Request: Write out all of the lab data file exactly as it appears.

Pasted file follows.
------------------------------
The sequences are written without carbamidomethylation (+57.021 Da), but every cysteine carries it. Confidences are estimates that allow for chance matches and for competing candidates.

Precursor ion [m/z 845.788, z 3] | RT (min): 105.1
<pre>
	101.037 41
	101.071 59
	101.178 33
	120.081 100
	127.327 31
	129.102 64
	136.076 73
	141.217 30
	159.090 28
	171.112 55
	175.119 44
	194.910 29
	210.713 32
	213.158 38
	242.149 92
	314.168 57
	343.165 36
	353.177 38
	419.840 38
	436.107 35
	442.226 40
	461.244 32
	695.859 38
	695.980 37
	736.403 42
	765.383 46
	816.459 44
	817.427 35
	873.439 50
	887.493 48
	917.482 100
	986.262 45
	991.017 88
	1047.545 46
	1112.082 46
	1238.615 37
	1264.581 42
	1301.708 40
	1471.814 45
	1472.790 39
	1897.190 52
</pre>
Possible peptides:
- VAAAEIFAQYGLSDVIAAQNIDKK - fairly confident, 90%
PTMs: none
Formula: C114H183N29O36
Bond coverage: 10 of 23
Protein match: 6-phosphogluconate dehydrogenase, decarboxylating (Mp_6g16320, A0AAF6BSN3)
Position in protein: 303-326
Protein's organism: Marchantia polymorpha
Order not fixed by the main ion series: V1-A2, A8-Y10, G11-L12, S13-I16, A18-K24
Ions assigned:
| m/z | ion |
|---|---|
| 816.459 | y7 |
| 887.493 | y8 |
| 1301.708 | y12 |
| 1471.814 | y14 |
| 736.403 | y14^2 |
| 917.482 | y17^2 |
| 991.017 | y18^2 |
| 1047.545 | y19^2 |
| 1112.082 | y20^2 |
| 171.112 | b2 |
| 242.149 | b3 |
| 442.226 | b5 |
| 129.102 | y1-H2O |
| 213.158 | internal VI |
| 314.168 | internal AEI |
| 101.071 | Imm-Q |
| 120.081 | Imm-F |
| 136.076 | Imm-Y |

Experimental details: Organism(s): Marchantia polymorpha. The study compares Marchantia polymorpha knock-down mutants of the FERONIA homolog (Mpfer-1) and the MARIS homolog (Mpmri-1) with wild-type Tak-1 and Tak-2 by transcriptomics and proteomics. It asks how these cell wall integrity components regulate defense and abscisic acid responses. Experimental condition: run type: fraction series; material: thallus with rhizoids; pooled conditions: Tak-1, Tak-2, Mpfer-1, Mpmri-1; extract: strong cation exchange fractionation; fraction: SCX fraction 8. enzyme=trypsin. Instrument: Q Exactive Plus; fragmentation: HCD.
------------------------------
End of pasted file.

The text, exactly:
The sequences are written without carbamidomethylation (+57.021 Da), but every cysteine carries it. Confidences are estimates that allow for chance matches and for competing candidates.

Precursor ion [m/z 845.788, z 3] | RT (min): 105.1
<pre>
	101.037 41
	101.071 59
	101.178 33
	120.081 100
	127.327 31
	129.102 64
	136.076 73
	141.217 30
	159.090 28
	171.112 55
	175.119 44
	194.910 29
	210.713 32
	213.158 38
	242.149 92
	314.168 57
	343.165 36
	353.177 38
	419.840 38
	436.107 35
	442.226 40
	461.244 32
	695.859 38
	695.980 37
	736.403 42
	765.383 46
	816.459 44
	817.427 35
	873.439 50
	887.493 48
	917.482 100
	986.262 45
	991.017 88
	1047.545 46
	1112.082 46
	1238.615 37
	1264.581 42
	1301.708 40
	1471.814 45
	1472.790 39
	1897.190 52
</pre>
Possible peptides:
- VAAAEIFAQYGLSDVIAAQNIDKK - fairly confident, 90%
PTMs: none
Formula: C114H183N29O36
Bond coverage: 10 of 23
Protein match: 6-phosphogluconate dehydrogenase, decarboxylating (Mp_6g16320, A0AAF6BSN3)
Position in protein: 303-326
Protein's organism: Marchantia polymorpha
Order not fixed by the main ion series: V1-A2, A8-Y10, G11-L12, S13-I16, A18-K24
Ions assigned:
| m/z | ion |
|---|---|
| 816.459 | y7 |
| 887.493 | y8 |
| 1301.708 | y12 |
| 1471.814 | y14 |
| 736.403 | y14^2 |
| 917.482 | y17^2 |
| 991.017 | y18^2 |
| 1047.545 | y19^2 |
| 1112.082 | y20^2 |
| 171.112 | b2 |
| 242.149 | b3 |
| 442.226 | b5 |
| 129.102 | y1-H2O |
| 213.158 | internal VI |
| 314.168 | internal AEI |
| 101.071 | Imm-Q |
| 120.081 | Imm-F |
| 136.076 | Imm-Y |

Experimental details: Organism(s): Marchantia polymorpha. The study compares Marchantia polymorpha knock-down mutants of the FERONIA homolog (Mpfer-1) and the MARIS homolog (Mpmri-1) with wild-type Tak-1 and Tak-2 by transcriptomics and proteomics. It asks how these cell wall integrity components regulate defense and abscisic acid responses. Experimental condition: run type: fraction series; material: thallus with rhizoids; pooled conditions: Tak-1, Tak-2, Mpfer-1, Mpmri-1; extract: strong cation exchange fractionation; fraction: SCX fraction 8. enzyme=trypsin. Instrument: Q Exactive Plus; fragmentation: HCD.